A recurring conjunction of Jupiter and Saturn played out between May and December in 7 B.C. when the two planets were separated by just one degree (two full moon diameters) on three occasions in the constellation Pisces. The first close pass took place in the eastern morning sky on May 29; the second on Sept. 30 (southern evening sky) and the final pairing on Dec. 5, also in the southern evening sky.
A bright planet duo over so many months rates as an eye-catcher and the directions fit the bill, but the Magi described the object as a brilliant star, not a pair of stars. Even though a degree is a relatively small distance, it would have been easy to see them as two separate objects.
That brings us to the dual conjunctions of the two brightest planets of all – Jupiter and Venus – in the eastern sky at dawn from the Middle East on August 12, 3 B.C. and again 10 months later on Jun 17, 2 B.C. On both occasions astrologers would have watched the two planets come so close together they would have briefly merged into one before separating again.
OK, a keen eye might have separated the pair on August 12 when they were 2/5 of a moon diameter (12 arc minutes) apart, but they would have been far too tight on June 17 – just 0.6 arc minutes – for anything but a good pair of binoculars or telescope to split them.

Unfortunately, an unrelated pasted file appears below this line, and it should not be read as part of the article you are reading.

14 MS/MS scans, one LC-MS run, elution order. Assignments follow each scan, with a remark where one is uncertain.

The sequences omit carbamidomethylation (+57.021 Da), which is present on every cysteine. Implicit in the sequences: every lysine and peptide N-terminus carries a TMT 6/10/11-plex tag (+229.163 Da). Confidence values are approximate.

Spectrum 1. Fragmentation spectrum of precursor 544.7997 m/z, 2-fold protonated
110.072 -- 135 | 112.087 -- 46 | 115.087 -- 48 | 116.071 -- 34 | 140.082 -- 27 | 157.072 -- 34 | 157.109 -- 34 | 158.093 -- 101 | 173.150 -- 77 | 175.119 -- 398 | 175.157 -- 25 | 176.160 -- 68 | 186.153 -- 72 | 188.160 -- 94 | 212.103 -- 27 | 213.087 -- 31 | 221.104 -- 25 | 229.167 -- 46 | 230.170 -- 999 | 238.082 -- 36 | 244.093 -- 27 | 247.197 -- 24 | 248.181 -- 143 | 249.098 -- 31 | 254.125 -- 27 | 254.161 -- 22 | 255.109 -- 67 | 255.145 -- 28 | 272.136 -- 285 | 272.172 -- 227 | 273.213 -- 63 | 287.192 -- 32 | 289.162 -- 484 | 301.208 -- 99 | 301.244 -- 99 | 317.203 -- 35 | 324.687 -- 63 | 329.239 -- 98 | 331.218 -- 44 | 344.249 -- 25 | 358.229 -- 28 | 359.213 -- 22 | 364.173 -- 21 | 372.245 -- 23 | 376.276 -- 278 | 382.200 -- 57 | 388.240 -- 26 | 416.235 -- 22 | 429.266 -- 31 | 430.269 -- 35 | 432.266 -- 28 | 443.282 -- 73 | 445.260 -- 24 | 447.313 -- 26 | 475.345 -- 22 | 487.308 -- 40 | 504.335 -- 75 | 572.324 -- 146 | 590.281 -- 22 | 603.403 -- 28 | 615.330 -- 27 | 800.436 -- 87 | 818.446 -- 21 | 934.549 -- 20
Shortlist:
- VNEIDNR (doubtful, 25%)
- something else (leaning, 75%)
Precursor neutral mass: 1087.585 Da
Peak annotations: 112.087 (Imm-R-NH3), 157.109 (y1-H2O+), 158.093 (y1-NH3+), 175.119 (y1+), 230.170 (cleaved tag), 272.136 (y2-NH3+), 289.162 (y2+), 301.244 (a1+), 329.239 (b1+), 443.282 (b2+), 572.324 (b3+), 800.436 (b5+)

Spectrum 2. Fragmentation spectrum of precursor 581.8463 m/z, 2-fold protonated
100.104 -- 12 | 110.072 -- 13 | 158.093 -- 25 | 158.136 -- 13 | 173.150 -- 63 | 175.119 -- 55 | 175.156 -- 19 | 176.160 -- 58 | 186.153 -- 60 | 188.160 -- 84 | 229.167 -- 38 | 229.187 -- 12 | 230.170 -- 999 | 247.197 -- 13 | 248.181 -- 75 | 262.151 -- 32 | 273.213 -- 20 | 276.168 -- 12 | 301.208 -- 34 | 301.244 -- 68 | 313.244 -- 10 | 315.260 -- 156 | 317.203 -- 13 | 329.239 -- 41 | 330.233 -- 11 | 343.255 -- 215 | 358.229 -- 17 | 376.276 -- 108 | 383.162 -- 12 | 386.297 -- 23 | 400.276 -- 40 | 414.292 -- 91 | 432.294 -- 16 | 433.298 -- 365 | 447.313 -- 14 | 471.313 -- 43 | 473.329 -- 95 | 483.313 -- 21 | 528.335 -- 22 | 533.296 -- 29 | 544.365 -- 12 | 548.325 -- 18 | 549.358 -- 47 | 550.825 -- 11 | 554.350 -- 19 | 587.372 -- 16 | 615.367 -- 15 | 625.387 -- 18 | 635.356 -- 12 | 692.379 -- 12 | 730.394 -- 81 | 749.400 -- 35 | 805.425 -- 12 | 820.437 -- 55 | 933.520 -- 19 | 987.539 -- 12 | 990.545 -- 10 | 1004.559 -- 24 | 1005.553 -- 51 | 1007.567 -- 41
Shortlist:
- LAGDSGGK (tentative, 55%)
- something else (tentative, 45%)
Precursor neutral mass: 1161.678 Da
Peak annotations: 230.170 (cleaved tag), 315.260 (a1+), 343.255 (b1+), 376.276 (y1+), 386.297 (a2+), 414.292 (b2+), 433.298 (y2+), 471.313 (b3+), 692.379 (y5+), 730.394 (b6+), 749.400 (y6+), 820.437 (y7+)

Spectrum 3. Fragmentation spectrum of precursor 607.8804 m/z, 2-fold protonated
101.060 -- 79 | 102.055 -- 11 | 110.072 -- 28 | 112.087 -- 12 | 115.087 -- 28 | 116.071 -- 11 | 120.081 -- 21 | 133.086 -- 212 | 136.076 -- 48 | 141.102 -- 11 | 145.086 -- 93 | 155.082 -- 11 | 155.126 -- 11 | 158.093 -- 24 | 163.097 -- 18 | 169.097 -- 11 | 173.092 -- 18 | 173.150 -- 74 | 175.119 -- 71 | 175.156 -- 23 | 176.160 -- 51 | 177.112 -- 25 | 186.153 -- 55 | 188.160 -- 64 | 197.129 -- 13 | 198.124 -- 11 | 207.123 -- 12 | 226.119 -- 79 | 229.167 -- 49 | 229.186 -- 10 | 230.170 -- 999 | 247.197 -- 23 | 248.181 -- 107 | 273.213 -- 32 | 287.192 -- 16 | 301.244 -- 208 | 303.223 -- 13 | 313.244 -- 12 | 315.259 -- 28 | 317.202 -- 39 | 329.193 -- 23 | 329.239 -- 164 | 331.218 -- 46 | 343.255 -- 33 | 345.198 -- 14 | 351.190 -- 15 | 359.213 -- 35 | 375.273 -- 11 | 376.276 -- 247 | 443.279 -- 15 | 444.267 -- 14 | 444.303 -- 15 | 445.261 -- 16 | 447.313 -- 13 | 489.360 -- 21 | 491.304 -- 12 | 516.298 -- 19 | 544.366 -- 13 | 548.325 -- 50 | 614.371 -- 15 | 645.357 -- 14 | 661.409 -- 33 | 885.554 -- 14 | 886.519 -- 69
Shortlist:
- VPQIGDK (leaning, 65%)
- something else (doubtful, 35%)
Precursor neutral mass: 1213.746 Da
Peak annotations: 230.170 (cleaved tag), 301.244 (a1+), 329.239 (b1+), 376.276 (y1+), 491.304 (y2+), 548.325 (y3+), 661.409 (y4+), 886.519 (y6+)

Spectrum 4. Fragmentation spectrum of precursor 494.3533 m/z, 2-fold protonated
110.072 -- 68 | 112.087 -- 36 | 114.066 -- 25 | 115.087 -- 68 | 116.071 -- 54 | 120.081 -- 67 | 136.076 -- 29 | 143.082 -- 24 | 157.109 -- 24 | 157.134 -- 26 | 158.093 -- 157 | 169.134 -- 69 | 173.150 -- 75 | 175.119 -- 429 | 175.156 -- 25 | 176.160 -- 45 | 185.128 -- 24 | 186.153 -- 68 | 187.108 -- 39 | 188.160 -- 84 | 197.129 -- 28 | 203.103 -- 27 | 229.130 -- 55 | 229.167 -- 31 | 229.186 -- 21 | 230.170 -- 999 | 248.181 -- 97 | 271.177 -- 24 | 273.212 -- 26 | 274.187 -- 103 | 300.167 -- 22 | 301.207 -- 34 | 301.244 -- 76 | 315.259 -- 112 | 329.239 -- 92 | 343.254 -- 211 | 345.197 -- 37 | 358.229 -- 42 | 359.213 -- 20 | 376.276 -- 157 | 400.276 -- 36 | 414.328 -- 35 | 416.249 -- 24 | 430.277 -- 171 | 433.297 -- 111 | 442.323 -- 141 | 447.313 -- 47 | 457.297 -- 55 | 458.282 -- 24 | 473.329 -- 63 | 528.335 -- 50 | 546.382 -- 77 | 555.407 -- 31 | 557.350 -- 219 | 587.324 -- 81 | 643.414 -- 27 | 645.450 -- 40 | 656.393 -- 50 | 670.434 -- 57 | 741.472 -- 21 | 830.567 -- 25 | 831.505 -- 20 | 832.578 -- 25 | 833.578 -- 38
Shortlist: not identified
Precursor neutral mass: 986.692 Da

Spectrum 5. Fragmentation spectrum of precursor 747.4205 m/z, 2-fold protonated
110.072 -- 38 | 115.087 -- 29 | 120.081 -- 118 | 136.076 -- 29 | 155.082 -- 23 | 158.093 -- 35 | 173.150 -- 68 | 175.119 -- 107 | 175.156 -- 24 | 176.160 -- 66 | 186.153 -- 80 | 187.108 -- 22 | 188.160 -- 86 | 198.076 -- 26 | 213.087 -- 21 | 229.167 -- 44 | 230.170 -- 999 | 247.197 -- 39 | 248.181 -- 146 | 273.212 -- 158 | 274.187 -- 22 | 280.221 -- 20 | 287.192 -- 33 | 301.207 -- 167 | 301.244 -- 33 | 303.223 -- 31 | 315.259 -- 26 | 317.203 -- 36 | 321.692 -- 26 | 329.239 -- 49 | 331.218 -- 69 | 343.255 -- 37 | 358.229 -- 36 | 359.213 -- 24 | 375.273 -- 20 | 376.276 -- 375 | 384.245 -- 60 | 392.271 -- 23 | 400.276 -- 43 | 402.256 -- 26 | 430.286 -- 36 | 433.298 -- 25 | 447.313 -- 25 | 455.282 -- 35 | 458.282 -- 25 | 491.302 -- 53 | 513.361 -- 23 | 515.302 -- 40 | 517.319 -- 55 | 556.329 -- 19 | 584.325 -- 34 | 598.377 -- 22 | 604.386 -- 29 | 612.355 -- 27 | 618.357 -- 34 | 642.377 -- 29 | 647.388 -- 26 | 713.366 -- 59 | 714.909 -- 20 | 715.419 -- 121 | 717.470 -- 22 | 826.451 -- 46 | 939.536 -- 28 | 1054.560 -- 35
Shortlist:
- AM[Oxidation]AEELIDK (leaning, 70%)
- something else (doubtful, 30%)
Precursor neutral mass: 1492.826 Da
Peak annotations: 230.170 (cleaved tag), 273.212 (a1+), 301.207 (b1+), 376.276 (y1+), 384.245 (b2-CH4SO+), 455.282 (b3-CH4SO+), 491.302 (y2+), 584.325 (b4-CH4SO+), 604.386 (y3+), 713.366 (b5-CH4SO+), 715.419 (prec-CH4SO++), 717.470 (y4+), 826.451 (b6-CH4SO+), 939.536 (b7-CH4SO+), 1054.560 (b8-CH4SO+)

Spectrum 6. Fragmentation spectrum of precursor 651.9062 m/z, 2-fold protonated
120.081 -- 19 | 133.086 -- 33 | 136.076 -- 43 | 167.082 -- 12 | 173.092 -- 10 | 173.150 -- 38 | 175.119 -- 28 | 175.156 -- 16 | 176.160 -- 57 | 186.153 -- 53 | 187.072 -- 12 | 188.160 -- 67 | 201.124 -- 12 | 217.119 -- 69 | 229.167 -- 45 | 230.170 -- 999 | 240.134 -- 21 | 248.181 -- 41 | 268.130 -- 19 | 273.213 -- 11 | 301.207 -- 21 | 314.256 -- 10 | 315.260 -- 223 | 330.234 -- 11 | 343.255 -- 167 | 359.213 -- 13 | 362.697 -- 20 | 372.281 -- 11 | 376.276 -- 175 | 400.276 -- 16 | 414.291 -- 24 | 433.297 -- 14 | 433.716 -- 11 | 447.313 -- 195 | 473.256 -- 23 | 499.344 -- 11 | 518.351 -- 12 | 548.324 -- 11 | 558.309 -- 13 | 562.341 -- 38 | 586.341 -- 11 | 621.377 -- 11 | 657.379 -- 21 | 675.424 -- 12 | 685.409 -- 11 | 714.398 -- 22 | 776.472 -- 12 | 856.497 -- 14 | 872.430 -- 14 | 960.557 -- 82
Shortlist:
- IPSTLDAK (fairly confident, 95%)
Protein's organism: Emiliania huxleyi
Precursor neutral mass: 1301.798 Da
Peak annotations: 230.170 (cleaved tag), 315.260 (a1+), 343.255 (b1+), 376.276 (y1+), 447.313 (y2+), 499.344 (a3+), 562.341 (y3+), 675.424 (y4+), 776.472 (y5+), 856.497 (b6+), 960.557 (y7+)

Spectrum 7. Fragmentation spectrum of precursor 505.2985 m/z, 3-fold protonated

During the first conjunction, the Magi would have seen this brilliant pairing in the eastern sky; on June 17 the following year, they lit up the western sky.
Despite appearing as a solitary brilliant “star”, this conjunction would not have been seen in the southern sky on a journey to Bethlehem but in the west, unless we interpret the direction implied in the Bible passage more broadly.
So what’s your pleasure? My best guesses for the Bethlehem Star are the Chinese comet of 4 B.C. or the pair of Jupiter-Venus conjunctions in 3 and 2 B.C. Or it could have been a succession of events – multiple conjunctions and a comet – that led the Magi to conclude that the prophecy of Christ’s birth would soon be fulfilled.
There’s another possibility – the supernatural. But that takes us outside the realm of science. Either way, the star remains a mystery, since we’ll never know for sure what caught the eye of the Three Wise Men as they scanned the heavens looking for signs of what would come.